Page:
By Greg Ritchie
EAST TEXAS – Deep East Texas Council of Governments and Economic Development District (DETCOG) Executive Director Lonnie Hunt was recently honored by the Texas Forest Country Partnership, winning their “Silver Bucket Award” at their Partnership Economic Summit Wednesday, Jan. 17 at Stephen F Austin university. The award recognizes those who create economic development in the 12 county area the group serves.
The Messenger caught up with Hunt, a Houston County native and seven-year veteran of DETCOG to ask him not only about the award, but his thoughts on economic development in East Texas.
Hunt was his usual humble self when it came to the award.
“I don’t really know how it came about because it was a great surprise to me,” Hunt said. “A few people conniving behind my back, I guess!”
Hunt has served in several positions in both Houston County and around the state. He sees what it takes to bring economic opportunity to an area and was very clear in what, in his opinion works…and what doesn’t.
Hunt said there are forces affecting rural counties, some of which can be fixed and some of which are out of local control.
“If you look now at the 11 counties we serve, only two of the counties grew in population in the latest census. Eight of our 11 counties declined in population. Texas is booming and open for business and people are moving here and more people are moving to Texas than anywhere else,” Hunt said. “But these new people are moving to the urban areas. So Texas is booming, but rural Texas is not seeing all the benefits of that.”
Hunt disagreed with the idea that businesses will not come to an area because there aren’t enough workers. He noted if you offer jobs, people will come, noting how many people move out of rural East Texas to work, but would prefer to stay. Hunt mentioned companies like NUCOR-Vulcraft and other big companies, who always somehow seem to have enough people. He mentioned how many people still commute long distances to find better-paying jobs when many would prefer to work here and skip those long commutes.
“It’s all about jobs. So all these new people are moving to those big cities, because that’s where the jobs are. We can create jobs in rural areas,” Hunt said. “We can show you a workforce if you show us the jobs. We can get the people lined up to take them and be very successful and it can be a combination of local people who can be trained for new skills, if they need it, and other people currently living here, working somewhere else, or maybe just moved somewhere else for opportunity and would love to be able to move back. They traditionally move back after they retire, anyway.”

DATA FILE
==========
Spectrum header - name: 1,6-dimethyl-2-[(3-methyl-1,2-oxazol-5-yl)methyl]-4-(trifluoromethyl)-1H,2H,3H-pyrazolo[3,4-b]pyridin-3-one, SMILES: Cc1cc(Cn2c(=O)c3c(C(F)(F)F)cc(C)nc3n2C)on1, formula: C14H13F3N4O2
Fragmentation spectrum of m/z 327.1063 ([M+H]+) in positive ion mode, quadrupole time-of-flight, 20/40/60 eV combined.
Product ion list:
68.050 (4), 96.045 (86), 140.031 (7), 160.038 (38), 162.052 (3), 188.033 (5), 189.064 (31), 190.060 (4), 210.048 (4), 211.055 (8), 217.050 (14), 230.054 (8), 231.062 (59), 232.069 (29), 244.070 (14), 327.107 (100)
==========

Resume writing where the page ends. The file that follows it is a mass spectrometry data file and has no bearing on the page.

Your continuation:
DETCOG is a voluntary association of local governments in the 11 county region encompassing all of Angelina, Houston, Nacogdoches, Newton, Polk, Sabine, San Augustine, San Jacinto, Shelby, Trinity and Tyler counties. As one of the largest rural COGs in the nation. the DETCOG region is larger than the states of New Hampshire, New Jersey, Connecticut, Delaware and Rhode Island.
Always passionate about both his home area, rural issues and willing to discuss his opinions honed over many years traveling around the state, Hunt is optimistic about the future of Crockett and Houston County. Inspired by many of the activities and the feeling the area is coming to life, Hunt was happy to see signs like revitalization of downtown Crockett, including the Ritz Theater.
Asked about what we in Houston County can do to spur growth and jobs, Hunt showed no hesitation. He said two key factors, in his experience, make the difference. A dedicated person at the helm, who “lives, breathes and eats” economic development and a focused and well-thought-out plan and strategy to achieve it. Everything else, he concluded, this area already has.
“We may be rural, but we’re not remote. We are actually in a terrific strategic location to take advantage of economic development, being between Houston and Dallas, with Austin to the Southwest,” Hunt noted. “We’re in a very strategic location, if you set the table and get all the right pieces in place and do some planning for that growth. I think Crockett could be another Fredericksburg. But Fredericksburg didn’t just get lucky, overnight. They started 50 years ago, seriously trying to make their town into what it is today.”
Greg Ritchie can be reached at [email protected]